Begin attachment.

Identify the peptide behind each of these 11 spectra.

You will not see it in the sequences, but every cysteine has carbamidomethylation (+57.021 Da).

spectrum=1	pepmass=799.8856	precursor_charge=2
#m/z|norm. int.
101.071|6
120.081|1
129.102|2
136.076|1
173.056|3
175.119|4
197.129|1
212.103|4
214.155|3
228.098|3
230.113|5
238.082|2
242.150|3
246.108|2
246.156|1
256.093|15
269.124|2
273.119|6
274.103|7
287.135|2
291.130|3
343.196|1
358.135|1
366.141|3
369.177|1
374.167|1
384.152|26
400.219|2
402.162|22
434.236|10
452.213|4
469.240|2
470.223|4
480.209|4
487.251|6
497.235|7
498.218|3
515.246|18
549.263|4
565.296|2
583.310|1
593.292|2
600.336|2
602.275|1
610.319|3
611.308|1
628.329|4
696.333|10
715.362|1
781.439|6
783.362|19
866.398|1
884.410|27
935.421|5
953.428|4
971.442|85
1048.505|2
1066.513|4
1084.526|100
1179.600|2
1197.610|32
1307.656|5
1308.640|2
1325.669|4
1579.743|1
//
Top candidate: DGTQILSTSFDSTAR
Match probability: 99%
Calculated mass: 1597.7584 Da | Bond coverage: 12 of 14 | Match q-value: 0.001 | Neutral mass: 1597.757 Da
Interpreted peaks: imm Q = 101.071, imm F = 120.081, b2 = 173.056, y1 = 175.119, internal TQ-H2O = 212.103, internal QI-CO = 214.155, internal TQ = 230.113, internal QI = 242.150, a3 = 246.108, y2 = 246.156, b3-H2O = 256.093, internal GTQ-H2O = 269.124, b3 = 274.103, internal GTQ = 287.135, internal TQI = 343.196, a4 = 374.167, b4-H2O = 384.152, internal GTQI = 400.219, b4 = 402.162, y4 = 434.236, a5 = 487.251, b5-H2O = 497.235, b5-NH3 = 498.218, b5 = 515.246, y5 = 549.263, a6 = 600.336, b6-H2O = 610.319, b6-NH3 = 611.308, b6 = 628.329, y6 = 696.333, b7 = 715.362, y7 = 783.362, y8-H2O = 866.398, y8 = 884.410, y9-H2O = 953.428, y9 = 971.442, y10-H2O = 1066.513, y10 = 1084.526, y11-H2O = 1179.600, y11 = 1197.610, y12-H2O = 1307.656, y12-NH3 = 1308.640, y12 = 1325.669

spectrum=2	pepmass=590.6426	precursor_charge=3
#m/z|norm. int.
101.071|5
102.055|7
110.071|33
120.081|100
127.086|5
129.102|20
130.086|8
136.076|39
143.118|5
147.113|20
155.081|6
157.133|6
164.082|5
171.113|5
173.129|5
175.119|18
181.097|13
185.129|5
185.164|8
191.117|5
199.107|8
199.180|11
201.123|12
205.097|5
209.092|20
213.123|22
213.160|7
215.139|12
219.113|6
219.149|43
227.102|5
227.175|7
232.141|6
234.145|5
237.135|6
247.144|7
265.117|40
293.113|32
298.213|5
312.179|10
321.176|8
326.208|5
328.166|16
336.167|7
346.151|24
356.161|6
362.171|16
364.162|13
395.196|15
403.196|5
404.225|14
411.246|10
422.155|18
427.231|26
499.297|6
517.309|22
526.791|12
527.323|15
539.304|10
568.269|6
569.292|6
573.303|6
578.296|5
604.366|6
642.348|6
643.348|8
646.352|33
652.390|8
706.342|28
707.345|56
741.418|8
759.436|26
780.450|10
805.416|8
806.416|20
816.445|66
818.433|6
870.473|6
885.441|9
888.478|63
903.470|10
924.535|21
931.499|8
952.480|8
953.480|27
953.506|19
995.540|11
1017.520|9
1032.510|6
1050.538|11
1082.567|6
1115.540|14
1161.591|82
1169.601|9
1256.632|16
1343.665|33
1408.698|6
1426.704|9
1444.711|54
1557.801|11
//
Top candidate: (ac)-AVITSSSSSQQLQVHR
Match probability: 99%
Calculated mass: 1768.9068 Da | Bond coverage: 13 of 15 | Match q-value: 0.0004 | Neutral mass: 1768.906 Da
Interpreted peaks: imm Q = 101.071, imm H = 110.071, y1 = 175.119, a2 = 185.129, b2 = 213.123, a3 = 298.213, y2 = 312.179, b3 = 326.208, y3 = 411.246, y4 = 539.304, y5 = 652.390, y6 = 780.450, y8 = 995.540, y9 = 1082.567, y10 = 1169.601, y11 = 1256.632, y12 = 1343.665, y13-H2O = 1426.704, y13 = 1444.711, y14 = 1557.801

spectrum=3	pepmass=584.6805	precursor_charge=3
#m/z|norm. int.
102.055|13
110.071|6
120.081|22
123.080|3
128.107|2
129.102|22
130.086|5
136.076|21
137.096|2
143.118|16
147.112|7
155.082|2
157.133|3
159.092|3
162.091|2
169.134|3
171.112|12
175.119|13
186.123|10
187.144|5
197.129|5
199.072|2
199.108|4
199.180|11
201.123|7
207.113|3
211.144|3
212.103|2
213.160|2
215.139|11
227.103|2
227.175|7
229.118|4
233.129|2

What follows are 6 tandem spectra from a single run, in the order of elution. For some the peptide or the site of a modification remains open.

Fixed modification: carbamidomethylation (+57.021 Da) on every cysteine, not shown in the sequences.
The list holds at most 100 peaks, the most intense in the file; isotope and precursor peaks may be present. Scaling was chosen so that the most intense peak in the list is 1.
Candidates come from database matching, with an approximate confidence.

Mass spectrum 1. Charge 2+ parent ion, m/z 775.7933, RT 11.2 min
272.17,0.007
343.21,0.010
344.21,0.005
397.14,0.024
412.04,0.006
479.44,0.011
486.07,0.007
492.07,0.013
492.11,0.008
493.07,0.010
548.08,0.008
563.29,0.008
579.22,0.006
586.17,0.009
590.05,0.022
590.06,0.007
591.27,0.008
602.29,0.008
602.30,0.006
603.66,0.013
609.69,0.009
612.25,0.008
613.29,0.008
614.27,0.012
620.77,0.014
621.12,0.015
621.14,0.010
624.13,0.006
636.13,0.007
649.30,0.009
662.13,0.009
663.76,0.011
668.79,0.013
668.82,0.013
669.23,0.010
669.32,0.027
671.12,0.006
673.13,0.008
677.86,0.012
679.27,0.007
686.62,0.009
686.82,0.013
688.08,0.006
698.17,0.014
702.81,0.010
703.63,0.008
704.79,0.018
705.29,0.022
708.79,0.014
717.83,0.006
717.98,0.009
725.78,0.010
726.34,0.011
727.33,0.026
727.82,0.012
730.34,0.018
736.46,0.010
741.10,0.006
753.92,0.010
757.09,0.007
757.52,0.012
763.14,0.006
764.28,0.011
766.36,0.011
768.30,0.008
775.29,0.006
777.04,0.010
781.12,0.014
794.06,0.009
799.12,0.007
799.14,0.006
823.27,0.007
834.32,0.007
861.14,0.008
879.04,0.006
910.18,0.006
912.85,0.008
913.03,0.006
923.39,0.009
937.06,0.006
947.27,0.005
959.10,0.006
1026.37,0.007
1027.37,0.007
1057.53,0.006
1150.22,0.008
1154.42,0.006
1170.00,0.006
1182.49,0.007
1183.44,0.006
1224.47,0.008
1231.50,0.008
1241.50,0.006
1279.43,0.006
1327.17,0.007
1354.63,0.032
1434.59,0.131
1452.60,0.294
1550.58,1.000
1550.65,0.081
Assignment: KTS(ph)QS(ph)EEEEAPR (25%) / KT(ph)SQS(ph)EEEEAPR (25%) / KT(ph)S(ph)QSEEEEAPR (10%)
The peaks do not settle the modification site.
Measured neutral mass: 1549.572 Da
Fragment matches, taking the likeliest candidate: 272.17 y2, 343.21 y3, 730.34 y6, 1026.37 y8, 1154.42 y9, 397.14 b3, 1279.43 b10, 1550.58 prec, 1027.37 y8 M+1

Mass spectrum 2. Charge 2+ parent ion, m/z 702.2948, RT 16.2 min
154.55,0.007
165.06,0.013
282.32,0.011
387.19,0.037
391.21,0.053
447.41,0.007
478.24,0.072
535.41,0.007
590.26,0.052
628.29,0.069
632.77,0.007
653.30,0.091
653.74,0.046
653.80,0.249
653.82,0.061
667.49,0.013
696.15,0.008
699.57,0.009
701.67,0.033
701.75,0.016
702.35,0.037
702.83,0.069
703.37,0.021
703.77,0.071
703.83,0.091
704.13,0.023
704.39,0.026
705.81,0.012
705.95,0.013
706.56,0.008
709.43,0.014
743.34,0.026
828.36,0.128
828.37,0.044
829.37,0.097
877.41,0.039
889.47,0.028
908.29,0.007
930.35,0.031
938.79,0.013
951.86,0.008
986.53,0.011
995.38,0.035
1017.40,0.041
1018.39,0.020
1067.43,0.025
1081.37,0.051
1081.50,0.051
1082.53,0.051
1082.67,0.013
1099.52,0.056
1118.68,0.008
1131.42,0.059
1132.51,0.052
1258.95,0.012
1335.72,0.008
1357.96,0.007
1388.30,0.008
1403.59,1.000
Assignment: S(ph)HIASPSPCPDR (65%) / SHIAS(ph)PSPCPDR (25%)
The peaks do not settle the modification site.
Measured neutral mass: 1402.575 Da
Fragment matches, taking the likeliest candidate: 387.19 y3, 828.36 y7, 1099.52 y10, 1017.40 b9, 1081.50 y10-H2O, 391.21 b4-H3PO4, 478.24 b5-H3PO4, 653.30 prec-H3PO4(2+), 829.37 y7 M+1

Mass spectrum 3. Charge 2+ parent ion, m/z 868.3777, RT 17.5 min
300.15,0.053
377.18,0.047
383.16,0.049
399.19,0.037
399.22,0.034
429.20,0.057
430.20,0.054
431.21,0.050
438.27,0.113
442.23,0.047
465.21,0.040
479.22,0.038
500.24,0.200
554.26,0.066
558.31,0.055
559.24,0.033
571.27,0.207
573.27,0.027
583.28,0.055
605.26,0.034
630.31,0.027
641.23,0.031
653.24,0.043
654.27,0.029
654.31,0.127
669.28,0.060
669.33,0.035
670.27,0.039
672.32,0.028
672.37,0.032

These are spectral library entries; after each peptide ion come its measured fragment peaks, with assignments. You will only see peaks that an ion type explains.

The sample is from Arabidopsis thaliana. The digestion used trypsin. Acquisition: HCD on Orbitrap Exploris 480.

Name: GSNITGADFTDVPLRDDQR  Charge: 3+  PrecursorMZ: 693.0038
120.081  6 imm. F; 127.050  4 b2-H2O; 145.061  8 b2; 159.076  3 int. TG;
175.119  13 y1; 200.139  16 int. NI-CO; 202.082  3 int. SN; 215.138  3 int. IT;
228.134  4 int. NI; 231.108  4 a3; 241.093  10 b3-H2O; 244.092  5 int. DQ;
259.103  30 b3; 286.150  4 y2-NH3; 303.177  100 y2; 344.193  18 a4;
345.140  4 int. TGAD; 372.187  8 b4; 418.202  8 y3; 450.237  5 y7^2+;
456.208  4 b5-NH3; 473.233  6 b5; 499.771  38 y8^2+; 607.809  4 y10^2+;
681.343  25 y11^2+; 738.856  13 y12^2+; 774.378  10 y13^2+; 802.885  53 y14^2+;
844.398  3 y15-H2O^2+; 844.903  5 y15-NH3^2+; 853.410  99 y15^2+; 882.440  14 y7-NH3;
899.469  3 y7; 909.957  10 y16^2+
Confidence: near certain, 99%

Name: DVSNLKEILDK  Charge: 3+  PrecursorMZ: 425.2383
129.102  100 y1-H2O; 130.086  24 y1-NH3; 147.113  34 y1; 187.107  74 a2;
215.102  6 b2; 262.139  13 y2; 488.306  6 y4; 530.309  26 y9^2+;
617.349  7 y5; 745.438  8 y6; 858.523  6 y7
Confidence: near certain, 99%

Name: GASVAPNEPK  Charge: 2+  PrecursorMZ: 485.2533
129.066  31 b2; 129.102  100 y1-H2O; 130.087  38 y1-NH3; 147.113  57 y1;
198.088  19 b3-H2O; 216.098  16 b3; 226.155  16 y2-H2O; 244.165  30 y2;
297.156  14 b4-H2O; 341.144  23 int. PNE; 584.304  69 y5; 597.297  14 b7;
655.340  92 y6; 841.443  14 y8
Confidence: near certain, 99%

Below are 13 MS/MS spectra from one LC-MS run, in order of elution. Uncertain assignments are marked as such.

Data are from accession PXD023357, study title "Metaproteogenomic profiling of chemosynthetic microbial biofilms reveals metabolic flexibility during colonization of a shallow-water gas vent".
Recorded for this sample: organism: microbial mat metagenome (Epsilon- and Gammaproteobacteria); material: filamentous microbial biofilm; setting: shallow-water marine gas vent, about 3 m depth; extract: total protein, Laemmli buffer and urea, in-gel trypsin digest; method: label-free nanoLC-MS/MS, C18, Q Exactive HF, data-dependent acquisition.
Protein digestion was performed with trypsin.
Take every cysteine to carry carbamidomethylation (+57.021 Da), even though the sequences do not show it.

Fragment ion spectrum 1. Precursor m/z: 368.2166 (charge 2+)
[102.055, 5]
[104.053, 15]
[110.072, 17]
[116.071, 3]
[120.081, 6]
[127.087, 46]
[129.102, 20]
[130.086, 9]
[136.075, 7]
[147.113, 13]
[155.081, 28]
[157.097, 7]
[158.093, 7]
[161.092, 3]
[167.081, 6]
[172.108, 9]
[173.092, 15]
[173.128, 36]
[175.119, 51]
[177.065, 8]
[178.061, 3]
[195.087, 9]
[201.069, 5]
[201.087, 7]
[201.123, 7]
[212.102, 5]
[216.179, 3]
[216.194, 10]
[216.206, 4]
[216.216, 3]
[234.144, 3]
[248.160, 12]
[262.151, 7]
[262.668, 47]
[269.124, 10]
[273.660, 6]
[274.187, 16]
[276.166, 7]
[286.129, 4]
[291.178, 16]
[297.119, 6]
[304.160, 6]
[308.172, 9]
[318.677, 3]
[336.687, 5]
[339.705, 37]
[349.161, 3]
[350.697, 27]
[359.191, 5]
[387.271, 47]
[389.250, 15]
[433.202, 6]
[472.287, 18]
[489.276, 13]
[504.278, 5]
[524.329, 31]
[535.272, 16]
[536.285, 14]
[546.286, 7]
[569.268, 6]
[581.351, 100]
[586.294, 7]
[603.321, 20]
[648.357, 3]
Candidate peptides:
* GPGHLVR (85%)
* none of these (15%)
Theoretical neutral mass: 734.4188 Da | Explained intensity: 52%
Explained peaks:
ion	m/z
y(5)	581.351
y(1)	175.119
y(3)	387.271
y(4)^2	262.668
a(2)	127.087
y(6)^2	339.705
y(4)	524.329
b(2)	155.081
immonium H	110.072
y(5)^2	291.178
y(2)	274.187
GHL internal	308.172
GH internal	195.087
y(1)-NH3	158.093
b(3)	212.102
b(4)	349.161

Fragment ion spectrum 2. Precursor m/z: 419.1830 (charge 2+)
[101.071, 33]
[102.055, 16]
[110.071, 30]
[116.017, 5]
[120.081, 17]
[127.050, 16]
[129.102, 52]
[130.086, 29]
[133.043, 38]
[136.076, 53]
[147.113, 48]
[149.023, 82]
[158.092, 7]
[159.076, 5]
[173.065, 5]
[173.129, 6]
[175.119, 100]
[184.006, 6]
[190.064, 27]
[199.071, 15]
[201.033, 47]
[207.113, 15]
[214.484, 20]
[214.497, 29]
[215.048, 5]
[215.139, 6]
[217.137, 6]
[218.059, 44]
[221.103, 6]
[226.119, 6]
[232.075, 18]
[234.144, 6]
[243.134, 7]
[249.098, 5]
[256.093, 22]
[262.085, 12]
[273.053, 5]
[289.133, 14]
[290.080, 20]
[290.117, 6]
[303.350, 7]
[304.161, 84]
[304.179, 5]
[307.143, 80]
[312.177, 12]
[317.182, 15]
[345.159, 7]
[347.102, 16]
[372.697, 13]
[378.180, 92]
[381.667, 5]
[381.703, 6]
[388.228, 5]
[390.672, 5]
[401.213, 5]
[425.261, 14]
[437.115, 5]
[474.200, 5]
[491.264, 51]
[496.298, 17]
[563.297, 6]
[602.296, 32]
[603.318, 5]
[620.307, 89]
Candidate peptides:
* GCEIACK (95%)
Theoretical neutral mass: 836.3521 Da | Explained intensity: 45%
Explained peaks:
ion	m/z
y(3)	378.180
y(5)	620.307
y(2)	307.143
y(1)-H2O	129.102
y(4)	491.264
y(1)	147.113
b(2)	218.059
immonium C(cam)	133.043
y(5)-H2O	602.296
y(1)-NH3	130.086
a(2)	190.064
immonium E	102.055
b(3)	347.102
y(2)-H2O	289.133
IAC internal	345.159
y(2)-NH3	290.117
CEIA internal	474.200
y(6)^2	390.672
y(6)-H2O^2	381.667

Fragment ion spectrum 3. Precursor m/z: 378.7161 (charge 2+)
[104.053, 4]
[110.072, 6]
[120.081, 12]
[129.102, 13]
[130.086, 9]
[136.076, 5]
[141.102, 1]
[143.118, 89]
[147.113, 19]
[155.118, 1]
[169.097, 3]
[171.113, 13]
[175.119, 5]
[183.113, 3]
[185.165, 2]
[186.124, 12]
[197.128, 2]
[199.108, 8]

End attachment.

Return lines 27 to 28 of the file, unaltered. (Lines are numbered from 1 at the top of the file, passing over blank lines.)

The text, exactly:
358.135|1
366.141|3